I hope you liked wearing head gear because soon it will be a permanent fashion accessory for you.
I hear they make software now that can help you re-learn how to walk.
Halfway through our training, I missed nearly two weeks of practice after some complications from what was supposed to be minor surgery. She sent me flowers ― a beautiful bouquet of roses, actually ― with a card reading, “Sickness will not protect you.”
Then we sparred for the first time. And she rattled my teeth as if they were shells in a wind chime.
Which took the muscle right out of my trash talking. Truth is, I’m not a bad ass. I’m just really good at pretending.
I even had my friend fooled.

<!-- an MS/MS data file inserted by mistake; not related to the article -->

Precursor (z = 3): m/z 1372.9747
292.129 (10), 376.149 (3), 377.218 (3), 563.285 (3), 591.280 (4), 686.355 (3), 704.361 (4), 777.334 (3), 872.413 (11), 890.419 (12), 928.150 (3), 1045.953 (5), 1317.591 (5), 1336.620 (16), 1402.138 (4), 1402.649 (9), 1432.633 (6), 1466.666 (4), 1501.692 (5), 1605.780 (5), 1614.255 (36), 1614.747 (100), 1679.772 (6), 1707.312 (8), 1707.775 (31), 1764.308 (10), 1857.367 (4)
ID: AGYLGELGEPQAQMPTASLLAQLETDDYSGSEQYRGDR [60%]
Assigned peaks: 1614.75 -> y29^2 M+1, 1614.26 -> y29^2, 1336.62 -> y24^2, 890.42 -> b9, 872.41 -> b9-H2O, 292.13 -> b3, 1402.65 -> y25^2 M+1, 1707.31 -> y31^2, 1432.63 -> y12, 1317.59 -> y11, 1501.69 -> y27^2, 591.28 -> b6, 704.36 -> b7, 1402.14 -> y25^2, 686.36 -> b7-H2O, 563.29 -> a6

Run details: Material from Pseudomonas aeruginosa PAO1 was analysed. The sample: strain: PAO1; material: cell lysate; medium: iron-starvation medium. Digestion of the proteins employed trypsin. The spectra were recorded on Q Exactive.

“What do you mean, you’ve never fought before? I thought you said you were some kind of crazy, black-haired punk rocker in high school!”
“Those Barbies wouldn’t fight me,” I explained. “Their Aqua Net puff bangs would have gotten flattened.”
“Didn’t you fight your sister?” She was incredulous at this point.
“My sister is eight years younger than me. The worst thing I ever did was put peas in her peanut butter and jelly sandwich.”
I did try to up my bad ass quotient after my first Saturday-practice skull crushing. I figured it would help me find my inner fighter.
A friend and I went to a monster truck rally at Hara Arena. I imagined it just like in the commercials: big ass trucks crushing cars and motor bikes daredeviling over piles of dirt. Whoopee! We picked out the perfect outfits, complete with cowboy boots and denim and plaid flannel and bandanas. I insisted we arrive early to have a cocktail at the Hara Pub and spotted an extra five bucks for VIP tickets so we could gain access to a pre-party and obtain a complimentary skull and crossbones flag.
Commercials can be misleading.